cover image The Ransom of Mercy Carter

The Ransom of Mercy Carter

Caroline B. Cooney. Delacorte Press Books for Young Readers, $15.95 (256pp) ISBN 978-0-385-32615-5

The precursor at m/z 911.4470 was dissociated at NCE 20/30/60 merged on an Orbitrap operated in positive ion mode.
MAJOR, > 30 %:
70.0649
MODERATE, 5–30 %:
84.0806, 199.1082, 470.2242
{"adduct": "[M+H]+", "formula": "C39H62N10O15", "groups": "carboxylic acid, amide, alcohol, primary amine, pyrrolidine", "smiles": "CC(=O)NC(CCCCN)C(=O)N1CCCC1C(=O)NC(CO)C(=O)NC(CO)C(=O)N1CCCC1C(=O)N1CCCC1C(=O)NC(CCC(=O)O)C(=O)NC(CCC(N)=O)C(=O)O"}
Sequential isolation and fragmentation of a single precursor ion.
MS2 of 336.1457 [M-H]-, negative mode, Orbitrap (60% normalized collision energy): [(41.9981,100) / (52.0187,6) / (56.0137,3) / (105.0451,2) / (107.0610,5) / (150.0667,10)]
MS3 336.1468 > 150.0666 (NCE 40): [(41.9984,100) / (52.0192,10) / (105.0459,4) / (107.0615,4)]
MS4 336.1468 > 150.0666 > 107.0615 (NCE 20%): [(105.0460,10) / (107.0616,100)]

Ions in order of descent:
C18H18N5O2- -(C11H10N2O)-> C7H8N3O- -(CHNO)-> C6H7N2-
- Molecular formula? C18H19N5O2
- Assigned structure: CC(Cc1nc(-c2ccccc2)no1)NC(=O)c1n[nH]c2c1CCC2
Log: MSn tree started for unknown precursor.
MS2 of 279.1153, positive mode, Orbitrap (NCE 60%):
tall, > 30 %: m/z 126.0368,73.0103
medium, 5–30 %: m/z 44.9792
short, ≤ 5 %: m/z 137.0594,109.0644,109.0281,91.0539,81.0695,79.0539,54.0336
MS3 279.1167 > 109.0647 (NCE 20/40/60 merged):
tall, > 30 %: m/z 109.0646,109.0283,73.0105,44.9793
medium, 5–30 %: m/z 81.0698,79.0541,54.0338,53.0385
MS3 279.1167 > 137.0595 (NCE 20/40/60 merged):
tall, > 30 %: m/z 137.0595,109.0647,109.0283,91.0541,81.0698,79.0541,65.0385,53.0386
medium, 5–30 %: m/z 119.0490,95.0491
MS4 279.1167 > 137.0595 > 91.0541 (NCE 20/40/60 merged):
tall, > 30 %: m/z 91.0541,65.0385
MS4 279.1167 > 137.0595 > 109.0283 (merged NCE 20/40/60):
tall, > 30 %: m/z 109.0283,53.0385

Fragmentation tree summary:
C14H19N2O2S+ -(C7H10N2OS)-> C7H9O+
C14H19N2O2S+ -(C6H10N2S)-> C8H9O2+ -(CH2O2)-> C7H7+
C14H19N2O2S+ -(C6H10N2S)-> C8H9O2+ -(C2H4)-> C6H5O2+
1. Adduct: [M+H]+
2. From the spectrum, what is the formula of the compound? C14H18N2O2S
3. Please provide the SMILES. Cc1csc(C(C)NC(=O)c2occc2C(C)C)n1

Based on actual events, this latest offering from the accomplished Cooney (The Face on the Milk Carton; Driver's Ed) is a gripping and thought-provoking account of the 1704 Indian raid on the English settlement of Deerfield, Mass. After their village is burned and many of its residents killed, Mercy and more than 100 other settlers are taken prisoner by the Kahnawake Mohawk, who have been converted to Catholicism by the French. Some of the novel's most riveting chapters describe the difficult winter trek that takes them 300 miles north to Canada, where Mercy settles into life in a traditional Indian village near Montreal. Uncertain whether she will be adopted by the Mohawk who captured her or whether the English will pay the ransom that would allow her to return to Massachusetts, Mercy struggles to balance loyalty to her own family and traditions with a growing appreciation for the Kahnawake way of life. Just how much her perspective broadens can be measured by the fact that, in addition to adopting many Indian ways, Mercy can find something sacred and comforting in the Catholic mass a rite she was raised to believe led straight to eternal damnation. Portrayed mostly as rigid, angry and dogmatic, the Puritans contrast poorly with the generally kind and commonsensical Indians, and Mercy's final choice is thus compelling. Though at times this account reads like the MTV version of the events (e.g., glancing over such important events as the death of Mercy's Indian father), the immediacy of Mercy's dilemma comes through despite its historical distance. Cooney's trademark staccato delivery keeps the pages turning. Ages 12-up. (Apr.)